On Jan. 5, the University of Maine’s Hutchinson Center got what every temple, citadel or other pious metaphor of higher learning needs. Stained glass.

Lincolnville artist Janet Redfield’s “Two Rivers” — a product of the Maine Arts Commission’s Percent for Art program — consists of an 18-inch high band of stained and clear glass panes, spanning a 60-foot wide wall of windows in the Hutchinson Center’s central atrium.

The piece takes its name from a pair of irregular blue rivulets of German blown glass that stretch the length of the piece, rising and falling and at one point taking a helical turn around each other. Dozens of circles, each filled with different patterns and colors of transparent and opaque glass, are interspersed throughout, appearing to tumble amid the crisscrossing streams.

The larger borders between colors are of traditional lead came, but within the circles, the borders disappear and the colors directly abut one another. To achieve the effect, Redfield arranged the cut pieces that would make up each circle — shapes that resemble checkerboards and checkers, shards, blades of grass, squiggles, bloated squares and dots — on a flat surface like a jigsaw puzzle and fired them in the kiln at 1,500 degrees Fahrenheit until they fused into a single piece.

“I was basically trying to get the lead out of my life,” she said, “and this seemed like a good way to do it.” She admitted, though, the fusing process is somewhat toxic in other ways.

Several of the circles have taken a second trip through the kiln to incorporate delicate lines painted on their surfaces in gold luster, the same material that is sometimes used on china place settings.

While some of the fused glass and luster designs appear to be purely abstract, Redfield’s recognizable visual vocabulary comes together in some of the arrangements to form singular symbols, akin to a Scout’s merit badges.

Redfield said the circles represent “the flamboyant artistic history of Belfast,” while the intertwining blue strands represent the Passagassawakeag and Little rivers. Told the “rivers” could be interpreted as cross sections of waves, she put on the brakes. “It’s not too literal,” she said.

To achieve a feeling of space around the imagery, Redfield used clear window glass. At the Hutchinson Center, she mounted the composite panes over the existing windows and trimmed them with wood painted to match the aluminum window frames. The illusion is seamless, as though the stained glass rivulets were flowing, unsupported, from one window to the next, carrying the circles with them.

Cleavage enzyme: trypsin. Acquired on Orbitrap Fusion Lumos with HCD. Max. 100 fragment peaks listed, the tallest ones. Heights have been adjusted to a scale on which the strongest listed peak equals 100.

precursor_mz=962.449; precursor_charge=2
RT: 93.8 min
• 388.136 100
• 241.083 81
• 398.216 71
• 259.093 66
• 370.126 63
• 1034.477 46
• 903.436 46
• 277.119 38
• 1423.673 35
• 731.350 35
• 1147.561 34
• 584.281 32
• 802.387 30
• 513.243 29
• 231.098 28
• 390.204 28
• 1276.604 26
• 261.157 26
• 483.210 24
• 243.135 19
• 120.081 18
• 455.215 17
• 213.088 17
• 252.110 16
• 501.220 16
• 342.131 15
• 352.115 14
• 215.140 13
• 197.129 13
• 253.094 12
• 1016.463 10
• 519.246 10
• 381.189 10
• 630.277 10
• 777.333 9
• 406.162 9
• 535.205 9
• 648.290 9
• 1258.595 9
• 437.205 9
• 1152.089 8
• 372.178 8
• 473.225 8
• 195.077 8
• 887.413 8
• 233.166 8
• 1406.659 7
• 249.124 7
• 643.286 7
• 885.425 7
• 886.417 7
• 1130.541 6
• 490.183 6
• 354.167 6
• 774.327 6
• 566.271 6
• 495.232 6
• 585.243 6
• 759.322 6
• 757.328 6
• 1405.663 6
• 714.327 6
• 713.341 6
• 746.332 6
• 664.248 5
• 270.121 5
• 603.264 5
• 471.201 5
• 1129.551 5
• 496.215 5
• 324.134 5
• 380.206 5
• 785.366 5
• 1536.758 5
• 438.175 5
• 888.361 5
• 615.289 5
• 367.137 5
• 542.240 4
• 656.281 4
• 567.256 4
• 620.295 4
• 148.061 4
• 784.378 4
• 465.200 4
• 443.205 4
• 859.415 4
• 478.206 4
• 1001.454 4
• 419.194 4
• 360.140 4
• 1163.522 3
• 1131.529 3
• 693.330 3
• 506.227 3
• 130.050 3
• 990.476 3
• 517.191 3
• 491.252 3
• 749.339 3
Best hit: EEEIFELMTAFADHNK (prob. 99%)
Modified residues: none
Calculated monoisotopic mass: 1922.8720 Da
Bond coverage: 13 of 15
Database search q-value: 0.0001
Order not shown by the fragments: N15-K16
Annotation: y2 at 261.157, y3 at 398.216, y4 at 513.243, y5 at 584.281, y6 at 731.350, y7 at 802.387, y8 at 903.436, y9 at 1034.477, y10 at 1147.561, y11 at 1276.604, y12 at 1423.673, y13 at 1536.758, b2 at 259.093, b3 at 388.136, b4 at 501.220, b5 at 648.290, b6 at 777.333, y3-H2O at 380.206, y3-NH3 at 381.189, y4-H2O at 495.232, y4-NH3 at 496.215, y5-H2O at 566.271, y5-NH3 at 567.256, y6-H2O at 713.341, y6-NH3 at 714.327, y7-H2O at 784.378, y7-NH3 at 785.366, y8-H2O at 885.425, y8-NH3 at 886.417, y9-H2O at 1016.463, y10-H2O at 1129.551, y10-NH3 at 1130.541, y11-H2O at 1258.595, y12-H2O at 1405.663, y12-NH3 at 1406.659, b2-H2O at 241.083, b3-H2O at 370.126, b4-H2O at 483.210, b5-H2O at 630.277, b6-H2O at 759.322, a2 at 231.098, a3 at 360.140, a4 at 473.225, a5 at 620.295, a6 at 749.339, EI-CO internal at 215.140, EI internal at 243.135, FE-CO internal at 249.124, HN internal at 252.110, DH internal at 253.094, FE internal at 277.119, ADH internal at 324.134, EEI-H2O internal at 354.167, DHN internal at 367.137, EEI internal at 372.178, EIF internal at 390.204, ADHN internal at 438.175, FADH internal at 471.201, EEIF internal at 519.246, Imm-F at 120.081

Redfield has been working in stained glass since 1973; she claims it was the first art form she tried her hand at. Her first exposure to an inspiring work in the medium came in her twenties when, while visiting Cape Cod, she saw a contemporary-looking Tiffany window.

“It wasn’t like any stained glass I had ever seen,” she said. “It wasn’t transparent, it wasn’t religious. I was like, ‘Wow, I want to do that.'”

“Two Rivers” is Redfield’s 23rd Percent for Art commission. She has installed similar pieces at Camden Hills Regional High School (“The Wave” in the cafeteria), Mill Stream Elementary School in Norridgewock (“Rivers and Streams of Life”) and others in Gorham, Kennebunk and Massabesic. Each features variations on the theme of rippling lines and circles. She also has done Percent for Art commissions for the Rockland and Lincolnville ferry terminals.

Numerous public works contribute to Redfield’s livelihood, but private commissions make up the majority of her business. Samples of these on her Web site range from inspired versions of her own designs, installed in kitchens, to what could only be described as folly. As her bread and butter, Redfield wouldn’t describe them that way, but she said that having someone else make the creative decisions is often difficult.

“The fisherman’s too fat, or I want the frog turned the other direction. Or the family dog has to be in the corner.” she said. “That’s why these Percent for Art commissions are so great.”

“Two Rivers” is a permanent installation. The Hutchinson Center will host a “meet the artist” reception, Feb. 18, from 3:30 to 4:30. To see more of Redfield’s work, visit janetredfield.com.

VillageSoup reporter Ethan Andrews can be reached at 207-338-3333 or by e-mail to eandrews@villagesoup.com.